Olympic champions Canada will open their 2022 calendar in England during the February international window at a four nations tournament alongside England, Germany and Spain. The three-match schedule will feature Canada against England on 17 February, Canada against Germany on 20 February, and Canada against Spain on 23 February.
Kickoff times and broadcast details will be announced ahead of the competition. The first matchday will be played at Riverside Stadium in Middlesbrough (England v Canada and Germany v Spain), the second matchday will be played at Carrow Road in Norwich (Canada v Germany and England v Spain), while the third matchday will be played at Molineux Stadium in Wolverhampton (Canada v Spain and England v Germany).
“The February Tournament starts 2022 with a fantastic Tier-1 test and another opportunity for Canada to gain critical tournament experience ahead of the Concacaf Women’s Championship in July,” said Bev Priestman, Canada Soccer’s Women’s National Team Head Coach. “We know that the new 32-nation FIFA Women’s World Cup will feature 11 European teams, so beating Europeans at both group and knockout stages is something we need learn to master for us to podium at Australia & New Zealand 2023. We have three great opponents lined up and these sorts of tests will only help us to keep pushing forward. It will be a great tournament and spectacle for international football.”
All four nations competing in the new annual competition were ranked amongst the top-10 nations on the latest FIFA/Coca-Cola World Rankings, with Germany at third (2,073 ranking points), Canada at sixth (2,021 points), England at eighth (1,973 points) and Spain at 10th (1,935 points). While Canada are preparing for the 2022 Concacaf Women’s Championship final round in July, Germany, England and Spain are all perfect midway through their respective group phases in UEFA qualifying for the FIFA Women’s World Cup Australia and New Zealand 2023.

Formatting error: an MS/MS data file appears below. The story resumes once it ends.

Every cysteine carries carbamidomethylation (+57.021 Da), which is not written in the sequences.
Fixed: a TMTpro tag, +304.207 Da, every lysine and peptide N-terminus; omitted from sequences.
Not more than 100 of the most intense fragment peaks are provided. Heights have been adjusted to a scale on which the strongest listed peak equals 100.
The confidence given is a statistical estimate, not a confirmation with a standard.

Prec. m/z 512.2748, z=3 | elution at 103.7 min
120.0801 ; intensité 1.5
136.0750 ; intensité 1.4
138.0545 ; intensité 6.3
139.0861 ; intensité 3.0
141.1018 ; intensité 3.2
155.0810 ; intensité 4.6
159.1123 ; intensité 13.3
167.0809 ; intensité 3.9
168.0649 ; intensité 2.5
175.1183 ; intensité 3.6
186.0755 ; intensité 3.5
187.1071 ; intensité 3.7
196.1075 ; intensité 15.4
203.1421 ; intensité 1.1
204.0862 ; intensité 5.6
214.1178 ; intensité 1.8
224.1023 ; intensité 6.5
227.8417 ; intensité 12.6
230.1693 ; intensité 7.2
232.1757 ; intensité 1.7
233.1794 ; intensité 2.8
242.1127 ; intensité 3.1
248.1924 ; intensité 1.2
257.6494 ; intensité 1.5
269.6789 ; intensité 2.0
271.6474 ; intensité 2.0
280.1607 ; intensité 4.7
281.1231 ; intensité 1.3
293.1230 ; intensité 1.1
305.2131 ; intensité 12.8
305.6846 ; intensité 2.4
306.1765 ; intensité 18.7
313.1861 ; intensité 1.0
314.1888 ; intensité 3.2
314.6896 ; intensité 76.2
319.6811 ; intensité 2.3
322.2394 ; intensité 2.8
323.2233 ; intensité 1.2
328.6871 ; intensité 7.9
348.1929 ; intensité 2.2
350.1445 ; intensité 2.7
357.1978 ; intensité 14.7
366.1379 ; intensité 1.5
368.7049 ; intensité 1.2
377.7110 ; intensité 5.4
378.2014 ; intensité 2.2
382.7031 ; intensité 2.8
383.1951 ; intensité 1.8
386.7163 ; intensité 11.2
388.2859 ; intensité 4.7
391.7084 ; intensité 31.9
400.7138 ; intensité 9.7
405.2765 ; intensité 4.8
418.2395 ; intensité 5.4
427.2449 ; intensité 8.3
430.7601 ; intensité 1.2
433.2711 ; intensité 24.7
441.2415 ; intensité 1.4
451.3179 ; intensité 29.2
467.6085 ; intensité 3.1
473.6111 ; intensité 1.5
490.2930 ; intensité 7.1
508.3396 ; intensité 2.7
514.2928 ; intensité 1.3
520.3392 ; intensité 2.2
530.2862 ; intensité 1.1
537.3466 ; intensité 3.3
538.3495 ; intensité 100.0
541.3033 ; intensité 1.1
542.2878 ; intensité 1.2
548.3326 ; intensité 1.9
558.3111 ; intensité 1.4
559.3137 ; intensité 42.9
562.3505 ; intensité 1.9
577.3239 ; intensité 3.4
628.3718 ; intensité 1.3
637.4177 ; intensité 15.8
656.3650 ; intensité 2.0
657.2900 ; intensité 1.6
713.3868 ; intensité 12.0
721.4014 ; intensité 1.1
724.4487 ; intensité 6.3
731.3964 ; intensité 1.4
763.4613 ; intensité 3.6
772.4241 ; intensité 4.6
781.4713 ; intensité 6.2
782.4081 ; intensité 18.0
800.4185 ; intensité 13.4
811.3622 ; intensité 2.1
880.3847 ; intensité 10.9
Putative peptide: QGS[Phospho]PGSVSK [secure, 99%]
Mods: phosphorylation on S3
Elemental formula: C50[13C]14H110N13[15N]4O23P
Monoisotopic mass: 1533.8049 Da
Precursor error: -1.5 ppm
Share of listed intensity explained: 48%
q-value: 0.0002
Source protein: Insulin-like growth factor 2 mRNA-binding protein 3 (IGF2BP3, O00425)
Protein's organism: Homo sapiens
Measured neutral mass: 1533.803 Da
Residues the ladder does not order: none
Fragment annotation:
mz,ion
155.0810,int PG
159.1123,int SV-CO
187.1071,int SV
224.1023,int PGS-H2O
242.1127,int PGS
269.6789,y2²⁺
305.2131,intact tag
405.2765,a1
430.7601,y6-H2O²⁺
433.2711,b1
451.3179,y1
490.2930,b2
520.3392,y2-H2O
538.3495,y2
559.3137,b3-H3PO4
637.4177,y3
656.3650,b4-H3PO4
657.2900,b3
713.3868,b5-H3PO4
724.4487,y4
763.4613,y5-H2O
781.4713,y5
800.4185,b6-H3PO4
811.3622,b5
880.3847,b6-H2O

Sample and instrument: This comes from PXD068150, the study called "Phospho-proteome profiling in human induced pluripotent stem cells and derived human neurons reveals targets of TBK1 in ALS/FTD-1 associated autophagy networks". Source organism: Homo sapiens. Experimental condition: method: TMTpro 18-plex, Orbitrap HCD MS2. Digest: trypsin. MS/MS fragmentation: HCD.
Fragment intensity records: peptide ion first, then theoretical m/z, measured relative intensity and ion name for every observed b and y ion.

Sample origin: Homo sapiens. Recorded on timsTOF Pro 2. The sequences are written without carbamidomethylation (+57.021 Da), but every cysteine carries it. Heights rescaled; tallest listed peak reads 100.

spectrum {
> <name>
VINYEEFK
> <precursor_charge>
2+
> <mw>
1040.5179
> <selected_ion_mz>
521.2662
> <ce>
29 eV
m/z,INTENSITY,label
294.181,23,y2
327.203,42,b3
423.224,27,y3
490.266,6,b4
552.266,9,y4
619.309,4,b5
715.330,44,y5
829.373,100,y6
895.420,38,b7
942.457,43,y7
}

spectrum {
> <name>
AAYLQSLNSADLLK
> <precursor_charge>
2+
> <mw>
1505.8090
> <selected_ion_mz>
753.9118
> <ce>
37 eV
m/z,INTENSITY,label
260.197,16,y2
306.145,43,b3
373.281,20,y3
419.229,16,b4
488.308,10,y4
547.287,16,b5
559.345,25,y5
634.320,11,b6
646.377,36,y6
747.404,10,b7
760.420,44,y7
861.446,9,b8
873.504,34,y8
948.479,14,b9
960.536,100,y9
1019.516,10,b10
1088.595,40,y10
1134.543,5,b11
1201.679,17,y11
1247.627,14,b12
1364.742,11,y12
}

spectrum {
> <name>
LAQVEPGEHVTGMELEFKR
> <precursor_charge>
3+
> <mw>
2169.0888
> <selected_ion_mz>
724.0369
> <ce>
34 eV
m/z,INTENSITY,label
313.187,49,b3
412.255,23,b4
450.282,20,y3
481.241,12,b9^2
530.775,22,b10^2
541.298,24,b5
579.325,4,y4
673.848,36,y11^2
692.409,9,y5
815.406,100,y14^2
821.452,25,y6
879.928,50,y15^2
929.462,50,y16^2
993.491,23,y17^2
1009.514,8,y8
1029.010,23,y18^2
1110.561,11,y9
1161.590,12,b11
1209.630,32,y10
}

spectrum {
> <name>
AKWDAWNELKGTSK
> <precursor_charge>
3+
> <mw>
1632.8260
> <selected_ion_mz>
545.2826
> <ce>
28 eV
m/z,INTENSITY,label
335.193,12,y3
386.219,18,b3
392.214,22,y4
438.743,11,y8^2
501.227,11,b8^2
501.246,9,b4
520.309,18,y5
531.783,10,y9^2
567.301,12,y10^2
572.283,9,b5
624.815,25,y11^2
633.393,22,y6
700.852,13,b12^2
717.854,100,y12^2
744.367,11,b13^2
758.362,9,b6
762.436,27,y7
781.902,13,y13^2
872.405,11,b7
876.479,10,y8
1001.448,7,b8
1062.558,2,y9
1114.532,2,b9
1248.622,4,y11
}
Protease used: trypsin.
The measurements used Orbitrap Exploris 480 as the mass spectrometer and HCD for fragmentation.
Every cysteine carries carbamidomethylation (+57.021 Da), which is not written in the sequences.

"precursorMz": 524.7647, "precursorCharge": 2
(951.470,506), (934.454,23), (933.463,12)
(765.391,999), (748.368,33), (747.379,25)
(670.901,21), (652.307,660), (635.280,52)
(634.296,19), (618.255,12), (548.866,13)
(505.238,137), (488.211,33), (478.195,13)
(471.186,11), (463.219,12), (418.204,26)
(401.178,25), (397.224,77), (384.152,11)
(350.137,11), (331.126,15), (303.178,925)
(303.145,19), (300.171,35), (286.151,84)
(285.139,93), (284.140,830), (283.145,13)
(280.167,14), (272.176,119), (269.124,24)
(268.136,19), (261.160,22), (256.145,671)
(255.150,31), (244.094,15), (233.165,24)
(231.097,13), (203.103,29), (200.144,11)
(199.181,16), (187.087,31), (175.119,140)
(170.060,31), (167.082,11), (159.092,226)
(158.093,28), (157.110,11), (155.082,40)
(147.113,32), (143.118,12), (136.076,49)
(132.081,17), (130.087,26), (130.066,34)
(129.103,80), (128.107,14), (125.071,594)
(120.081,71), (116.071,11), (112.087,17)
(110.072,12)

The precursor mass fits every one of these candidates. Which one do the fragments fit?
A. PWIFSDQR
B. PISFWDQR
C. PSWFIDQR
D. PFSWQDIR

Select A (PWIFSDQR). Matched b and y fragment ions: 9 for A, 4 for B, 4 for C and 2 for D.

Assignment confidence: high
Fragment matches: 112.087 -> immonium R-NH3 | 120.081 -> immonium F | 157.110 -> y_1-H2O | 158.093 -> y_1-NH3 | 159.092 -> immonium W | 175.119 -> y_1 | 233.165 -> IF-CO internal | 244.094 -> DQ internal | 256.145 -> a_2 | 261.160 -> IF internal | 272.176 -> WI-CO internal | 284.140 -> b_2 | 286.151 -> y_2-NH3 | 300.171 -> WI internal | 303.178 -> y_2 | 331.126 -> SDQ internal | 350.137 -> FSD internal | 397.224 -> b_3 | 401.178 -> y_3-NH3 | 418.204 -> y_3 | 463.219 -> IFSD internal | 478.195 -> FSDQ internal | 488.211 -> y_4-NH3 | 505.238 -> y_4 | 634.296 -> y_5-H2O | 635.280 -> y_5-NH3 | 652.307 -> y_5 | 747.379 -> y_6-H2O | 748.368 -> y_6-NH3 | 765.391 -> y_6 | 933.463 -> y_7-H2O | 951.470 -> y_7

CANADA SOCCER’S WOMEN’S NATIONAL TEAM
Canada are Olympic champions (Tokyo 2020), two-time bronze medal winners (2012 and 2016), and two-time Concacaf champions (1998 and 2010). In all, Canada have participated in seven consecutive editions of the FIFA Women’s World Cup™ (1995 to 2019) and four consecutive editions of the Women’s Olympic Football Tournament (2008 to 2021). At Tokyo 2020, Canada Soccer’s Women’s National Team became the first Canadian team to win three consecutive medals at the Summer Olympic Games and just the third nation in the world to win three medals in women’s soccer.
Canada Soccer’s Women’s National Youth Teams, meanwhile, have won four Concacaf youth titles: the 2004 and 2008 Concacaf Women’s Under-20 Championship, the 2010 Concacaf Women’s Under-17 Championship, and the 2014 Concacaf Girls’ Under-15 Championship. Canada have qualified for seven editions of the FIFA U-20 Women’s World Cup (including a silver medal at Canada 2002) and all six editions of the FIFA U-17 Women’s World Cup (including a fourth-place finish at Uruguay 2018).
WOMEN’S NATIONAL TEAM CELEBRATION TOUR
Canada Soccer’s Women’s National Team Celebration Tour will continue with home matches in the Spring of 2022, permitting that public health considerations will ensure the safety of all players and fans.
“We can’t wait to be back in Canada to continue the Women’s National Team Celebration Tour, but we will continue to push forward with important matches during the FIFA international window in November,” said Bev Priestman, Canada Soccer’s Women’s National Team Head Coach. “Tokyo’s Gold Medal was incredible, but the way in which we got to celebrate with our fans in October made for unbelievable memories that will continue to spur us onto new heights. We can’t wait to be back in the spring on home soil to continue our journey and share the celebration with different parts of the country and our incredibly loyal fans.”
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